This week Christians throughout the world began the holiest of weeks in their liturgical calendar. It started with Palm Sunday, also called Passion Sunday, a celebration of Jesus' triumphant arrival in Jerusalem when crowds welcomed him with palms and jubilation. It ends with the most sacred days of the Christian faith, the Paschal Triduum of Holy Thursday, Good Friday and Holy Saturday, leading to the greatest of all feasts, Easter Sunday, the Resurrection of the Lord. It is a time of revelry quickly turned to tragedy, but transformed yet again to jubilation as life conquers death.
The most solemn of the Paschal Triduum is Good Friday, a curious name for a day marked by the execution of the One billions of people around the world name as their Savior. It is a day of deep sorrow, but also of boundless promise. On Good Friday (and throughout Lent, the season of repentance and preparation preceding the Triduum), pilgrims from far and wide gather to pray the Stations of the Cross. Also known as the Way of the Cross, this centuries-old ritual follows the path Jesus walked between the place where He was condemned to death to the mount where He was crucified. Traditionally, it ends with His burial.
One of the largest Ways of the Cross occurs in New York City on Good Friday as a public procession that recalls Jesus' passion and mourns His continued suffering in people today. It gave birth to Pax Christi Metro New York (PCMNY), a region of the international Catholic peace movement, in 1983. At that time, more than 600 faithful joined the Peace Walk across the entire width of Manhattan from the United Nations to the U.S.S. Intrepid. Along the way, they prayed the traditional 14 Stations and sang traditional Lenten hymns. They also heard the words of such modern-day prophets as Dag Hammarskjold, Edith Stein, Deitrich Bonhoffer and Thomas Merton. There was a concerted effort to relate each stop to a significant location reflective of the concerns of the day, whether economic, social or military. And after the last Station, several participants engaged in civil disobedience at the Riverside Research Institute, a think tank for "Star Wars" development.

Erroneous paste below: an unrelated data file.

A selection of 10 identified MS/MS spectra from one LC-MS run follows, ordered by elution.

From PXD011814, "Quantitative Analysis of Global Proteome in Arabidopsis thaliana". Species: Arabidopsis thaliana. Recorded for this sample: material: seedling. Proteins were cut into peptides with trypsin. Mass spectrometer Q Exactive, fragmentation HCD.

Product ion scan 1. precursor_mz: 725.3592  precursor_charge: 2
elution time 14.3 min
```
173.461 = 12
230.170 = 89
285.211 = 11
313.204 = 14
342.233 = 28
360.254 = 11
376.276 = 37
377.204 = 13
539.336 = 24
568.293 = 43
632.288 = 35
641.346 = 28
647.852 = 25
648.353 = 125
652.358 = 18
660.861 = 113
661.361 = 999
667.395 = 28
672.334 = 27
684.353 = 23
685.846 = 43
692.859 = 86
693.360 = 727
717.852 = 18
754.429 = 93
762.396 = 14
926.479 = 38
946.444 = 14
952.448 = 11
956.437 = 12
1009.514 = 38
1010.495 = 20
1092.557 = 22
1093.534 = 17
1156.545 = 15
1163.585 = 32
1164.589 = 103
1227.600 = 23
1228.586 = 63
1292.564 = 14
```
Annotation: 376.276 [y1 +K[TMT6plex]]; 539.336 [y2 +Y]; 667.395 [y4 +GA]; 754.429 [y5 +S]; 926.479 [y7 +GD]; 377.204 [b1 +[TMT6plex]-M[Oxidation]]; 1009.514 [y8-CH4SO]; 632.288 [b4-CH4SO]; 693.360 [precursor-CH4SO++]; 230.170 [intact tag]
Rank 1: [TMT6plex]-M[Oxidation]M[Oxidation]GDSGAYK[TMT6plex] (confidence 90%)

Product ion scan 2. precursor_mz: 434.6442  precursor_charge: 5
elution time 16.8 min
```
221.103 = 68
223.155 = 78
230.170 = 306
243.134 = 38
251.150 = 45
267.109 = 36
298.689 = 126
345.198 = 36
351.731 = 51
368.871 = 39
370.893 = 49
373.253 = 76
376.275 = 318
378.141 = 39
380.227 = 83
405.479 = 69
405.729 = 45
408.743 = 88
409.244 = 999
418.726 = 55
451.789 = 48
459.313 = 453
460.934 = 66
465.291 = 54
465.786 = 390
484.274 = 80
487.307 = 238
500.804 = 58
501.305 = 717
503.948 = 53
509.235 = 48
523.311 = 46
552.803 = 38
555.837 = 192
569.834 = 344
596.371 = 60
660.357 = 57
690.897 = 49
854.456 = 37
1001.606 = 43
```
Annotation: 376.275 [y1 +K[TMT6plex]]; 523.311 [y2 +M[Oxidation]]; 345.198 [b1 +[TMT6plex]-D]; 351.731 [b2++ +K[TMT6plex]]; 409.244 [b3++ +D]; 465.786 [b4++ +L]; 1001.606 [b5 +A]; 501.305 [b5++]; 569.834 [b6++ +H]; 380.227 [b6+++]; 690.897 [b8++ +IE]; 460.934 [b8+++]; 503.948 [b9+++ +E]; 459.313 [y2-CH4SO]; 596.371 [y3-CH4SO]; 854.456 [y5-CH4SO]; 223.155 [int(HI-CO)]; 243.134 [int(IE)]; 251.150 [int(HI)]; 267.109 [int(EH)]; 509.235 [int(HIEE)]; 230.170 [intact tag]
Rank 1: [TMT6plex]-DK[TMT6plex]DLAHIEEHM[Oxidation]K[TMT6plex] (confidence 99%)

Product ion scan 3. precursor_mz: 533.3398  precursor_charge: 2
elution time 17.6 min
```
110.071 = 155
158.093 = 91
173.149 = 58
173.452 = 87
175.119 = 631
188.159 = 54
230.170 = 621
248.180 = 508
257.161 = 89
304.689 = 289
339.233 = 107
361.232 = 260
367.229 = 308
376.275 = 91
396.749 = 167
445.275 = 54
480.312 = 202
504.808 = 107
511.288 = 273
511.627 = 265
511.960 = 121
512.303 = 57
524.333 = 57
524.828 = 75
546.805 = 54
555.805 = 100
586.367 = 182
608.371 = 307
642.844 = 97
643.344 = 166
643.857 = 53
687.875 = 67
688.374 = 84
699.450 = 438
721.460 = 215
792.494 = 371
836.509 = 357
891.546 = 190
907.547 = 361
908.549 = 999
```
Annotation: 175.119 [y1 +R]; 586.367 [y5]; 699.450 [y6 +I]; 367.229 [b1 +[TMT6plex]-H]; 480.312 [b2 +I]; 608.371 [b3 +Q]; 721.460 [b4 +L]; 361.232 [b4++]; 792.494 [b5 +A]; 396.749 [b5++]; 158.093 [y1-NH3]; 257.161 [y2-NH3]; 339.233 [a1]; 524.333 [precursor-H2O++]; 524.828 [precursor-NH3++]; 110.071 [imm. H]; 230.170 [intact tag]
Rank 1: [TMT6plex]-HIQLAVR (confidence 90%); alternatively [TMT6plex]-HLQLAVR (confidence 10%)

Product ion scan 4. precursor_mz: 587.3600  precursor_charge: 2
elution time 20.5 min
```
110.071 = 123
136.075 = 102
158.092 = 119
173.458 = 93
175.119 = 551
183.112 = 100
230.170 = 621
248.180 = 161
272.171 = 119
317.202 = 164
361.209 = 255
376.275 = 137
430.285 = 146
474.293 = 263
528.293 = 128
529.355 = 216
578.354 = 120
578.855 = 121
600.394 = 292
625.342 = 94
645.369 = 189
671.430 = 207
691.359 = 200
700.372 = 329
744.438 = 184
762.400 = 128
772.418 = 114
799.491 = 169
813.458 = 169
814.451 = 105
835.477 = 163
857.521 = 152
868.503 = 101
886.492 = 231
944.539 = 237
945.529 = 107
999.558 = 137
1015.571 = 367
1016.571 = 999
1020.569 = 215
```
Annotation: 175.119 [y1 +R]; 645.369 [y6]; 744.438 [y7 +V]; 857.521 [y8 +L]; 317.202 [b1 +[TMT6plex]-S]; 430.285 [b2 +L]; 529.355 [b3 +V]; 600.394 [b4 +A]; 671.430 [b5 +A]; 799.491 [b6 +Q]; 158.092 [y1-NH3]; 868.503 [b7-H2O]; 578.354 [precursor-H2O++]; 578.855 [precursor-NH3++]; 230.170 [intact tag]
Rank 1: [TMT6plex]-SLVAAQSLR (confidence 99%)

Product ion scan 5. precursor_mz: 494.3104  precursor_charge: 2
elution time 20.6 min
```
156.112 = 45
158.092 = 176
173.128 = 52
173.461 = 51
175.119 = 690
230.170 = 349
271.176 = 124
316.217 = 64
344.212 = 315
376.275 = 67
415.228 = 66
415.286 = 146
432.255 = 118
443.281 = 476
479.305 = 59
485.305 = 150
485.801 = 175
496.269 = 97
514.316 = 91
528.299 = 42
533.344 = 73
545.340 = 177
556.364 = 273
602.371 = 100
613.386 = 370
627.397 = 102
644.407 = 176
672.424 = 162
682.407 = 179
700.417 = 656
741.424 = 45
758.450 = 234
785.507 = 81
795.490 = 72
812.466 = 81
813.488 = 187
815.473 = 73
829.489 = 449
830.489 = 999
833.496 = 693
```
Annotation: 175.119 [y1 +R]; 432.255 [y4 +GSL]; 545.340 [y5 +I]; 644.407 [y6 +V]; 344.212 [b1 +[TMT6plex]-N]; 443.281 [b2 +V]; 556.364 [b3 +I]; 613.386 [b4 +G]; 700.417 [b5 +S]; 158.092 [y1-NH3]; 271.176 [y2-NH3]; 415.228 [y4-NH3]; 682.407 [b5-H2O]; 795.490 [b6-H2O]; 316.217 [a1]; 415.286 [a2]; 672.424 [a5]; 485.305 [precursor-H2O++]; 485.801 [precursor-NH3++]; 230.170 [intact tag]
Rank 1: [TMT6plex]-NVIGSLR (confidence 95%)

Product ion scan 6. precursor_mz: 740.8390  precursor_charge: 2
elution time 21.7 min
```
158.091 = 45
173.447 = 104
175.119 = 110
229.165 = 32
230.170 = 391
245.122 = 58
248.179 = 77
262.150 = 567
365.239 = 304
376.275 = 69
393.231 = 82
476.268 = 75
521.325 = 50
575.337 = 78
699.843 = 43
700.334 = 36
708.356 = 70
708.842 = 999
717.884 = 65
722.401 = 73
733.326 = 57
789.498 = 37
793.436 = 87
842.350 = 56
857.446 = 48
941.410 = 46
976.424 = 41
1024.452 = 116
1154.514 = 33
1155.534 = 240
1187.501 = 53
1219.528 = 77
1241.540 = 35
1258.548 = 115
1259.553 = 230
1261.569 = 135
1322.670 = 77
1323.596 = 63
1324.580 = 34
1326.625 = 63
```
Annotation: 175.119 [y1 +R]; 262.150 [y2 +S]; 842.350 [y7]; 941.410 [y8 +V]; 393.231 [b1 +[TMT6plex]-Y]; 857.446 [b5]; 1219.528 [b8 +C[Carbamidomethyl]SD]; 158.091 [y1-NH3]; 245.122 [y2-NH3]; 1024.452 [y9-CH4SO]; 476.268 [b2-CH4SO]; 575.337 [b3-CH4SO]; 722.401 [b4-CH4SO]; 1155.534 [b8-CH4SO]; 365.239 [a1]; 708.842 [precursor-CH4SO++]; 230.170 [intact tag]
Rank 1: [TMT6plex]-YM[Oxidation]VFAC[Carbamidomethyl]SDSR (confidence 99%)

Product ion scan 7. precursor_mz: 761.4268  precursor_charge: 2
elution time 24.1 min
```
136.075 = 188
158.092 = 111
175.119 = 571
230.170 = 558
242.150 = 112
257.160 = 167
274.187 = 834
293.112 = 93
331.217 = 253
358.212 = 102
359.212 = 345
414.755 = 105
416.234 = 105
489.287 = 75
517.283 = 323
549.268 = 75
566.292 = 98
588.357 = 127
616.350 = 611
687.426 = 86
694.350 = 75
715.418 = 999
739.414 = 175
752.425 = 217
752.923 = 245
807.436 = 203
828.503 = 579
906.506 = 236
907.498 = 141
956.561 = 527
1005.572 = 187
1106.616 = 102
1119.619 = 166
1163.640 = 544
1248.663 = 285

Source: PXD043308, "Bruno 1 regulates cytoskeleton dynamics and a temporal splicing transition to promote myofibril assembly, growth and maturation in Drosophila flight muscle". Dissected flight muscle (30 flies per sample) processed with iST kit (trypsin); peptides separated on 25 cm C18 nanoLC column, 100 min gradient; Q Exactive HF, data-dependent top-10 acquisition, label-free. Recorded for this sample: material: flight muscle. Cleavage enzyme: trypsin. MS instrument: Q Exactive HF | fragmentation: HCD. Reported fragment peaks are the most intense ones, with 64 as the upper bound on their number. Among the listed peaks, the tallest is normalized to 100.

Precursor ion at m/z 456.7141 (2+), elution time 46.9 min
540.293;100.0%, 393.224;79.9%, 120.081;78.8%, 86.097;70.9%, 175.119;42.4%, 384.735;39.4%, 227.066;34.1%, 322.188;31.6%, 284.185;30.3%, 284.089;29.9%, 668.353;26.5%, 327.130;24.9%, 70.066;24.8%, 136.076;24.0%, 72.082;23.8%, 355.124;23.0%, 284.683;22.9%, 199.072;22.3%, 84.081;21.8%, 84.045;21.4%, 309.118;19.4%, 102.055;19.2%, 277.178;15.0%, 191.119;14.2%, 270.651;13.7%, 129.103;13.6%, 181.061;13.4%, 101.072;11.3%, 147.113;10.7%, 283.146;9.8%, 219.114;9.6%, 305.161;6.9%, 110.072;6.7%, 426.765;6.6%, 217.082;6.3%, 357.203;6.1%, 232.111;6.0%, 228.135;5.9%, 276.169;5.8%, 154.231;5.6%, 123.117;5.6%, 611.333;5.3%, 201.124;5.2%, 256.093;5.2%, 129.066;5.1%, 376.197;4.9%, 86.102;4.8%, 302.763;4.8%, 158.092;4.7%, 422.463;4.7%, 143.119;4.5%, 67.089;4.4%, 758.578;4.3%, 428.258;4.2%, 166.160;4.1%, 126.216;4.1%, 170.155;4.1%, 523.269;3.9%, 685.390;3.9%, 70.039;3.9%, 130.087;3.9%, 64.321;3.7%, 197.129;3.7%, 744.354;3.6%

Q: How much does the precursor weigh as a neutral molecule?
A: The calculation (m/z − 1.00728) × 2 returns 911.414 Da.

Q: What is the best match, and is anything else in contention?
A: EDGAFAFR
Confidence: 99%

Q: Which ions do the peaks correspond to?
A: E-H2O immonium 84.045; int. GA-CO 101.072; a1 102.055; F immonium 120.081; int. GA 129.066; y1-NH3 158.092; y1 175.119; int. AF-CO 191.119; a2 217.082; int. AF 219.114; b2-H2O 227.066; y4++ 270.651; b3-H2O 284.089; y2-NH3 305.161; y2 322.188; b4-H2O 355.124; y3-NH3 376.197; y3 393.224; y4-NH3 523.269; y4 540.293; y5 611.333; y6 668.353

This April 22 about the same number of people will again join together for the 29th consecutive Good Friday Way of the Cross organized by PCMNY and now co-sponsored by more than 40 religious congregations, organizations and parishes. People of all ages from babes in carriages to the elderly with canes, people of all races and nationalities, people who truly are the full spectrum of humanity, the church incarnate, the people of God will participate. We will follow in Jesus' footsteps, sharing in a very small way His personal suffering and compassion for those he met along the way.
As in the past, every Station will have a special focus. However, this year, to highlight Jesus' compassion for all, there is also an overriding theme: "Room for All at the Table." Each Station will engage us in reflection and prayer for those who have been marginalized or completely left out of our global community. We will strive to see Jesus' face in everyone and repent of our complicity in any exclusion. To help us in this endeavor, we will carry, along with the cross, a table on which we will add photos of the people we are lifting up at each Station: young and old, male and female, gay and straight, abled and disabled, people of all colors and shades, of various occupations and classes.
We will walk the same route as in 1983, starting across from Holy Family Church, the United Nations parish at Dag Hammarskjold Plaza, proceed along 42nd Street and end near Holy Cross Church across from the Port Authority. Of course, over 29 years, what was once at a particular stop may no longer be there, for example the Riverside Research Institute is long gone, so the significance of the Station locations is not what it once was. Still, where we can, we try to make connections.
Station stops with some relevance this year include the first two, both of which are in the shadow of the United Nations. At the first Station, Jesus is condemned to death, we remember that to the consternation of many, He welcomed all at the table. At the second Station, Jesus is made to carry the cross, we identify the cross with human divisions and reflect on Jesus' desire to make us one. The third Station, where Jesus falls the first time, is across from the Nigerian mission. There, we attribute His fall to the weight of oppression and racism. Also of significance are the locations of the fifth and sixth Stations. In the former, Simon is forced to help carry the cross. Simon, a foreigner, represents today's immigrants often exploited in sweatshops supplying the merchandise of many of the surrounding stores. In the latter, Veronica wipes the face of Jesus, she breaks out of the crowd to relieve Jesus' suffering.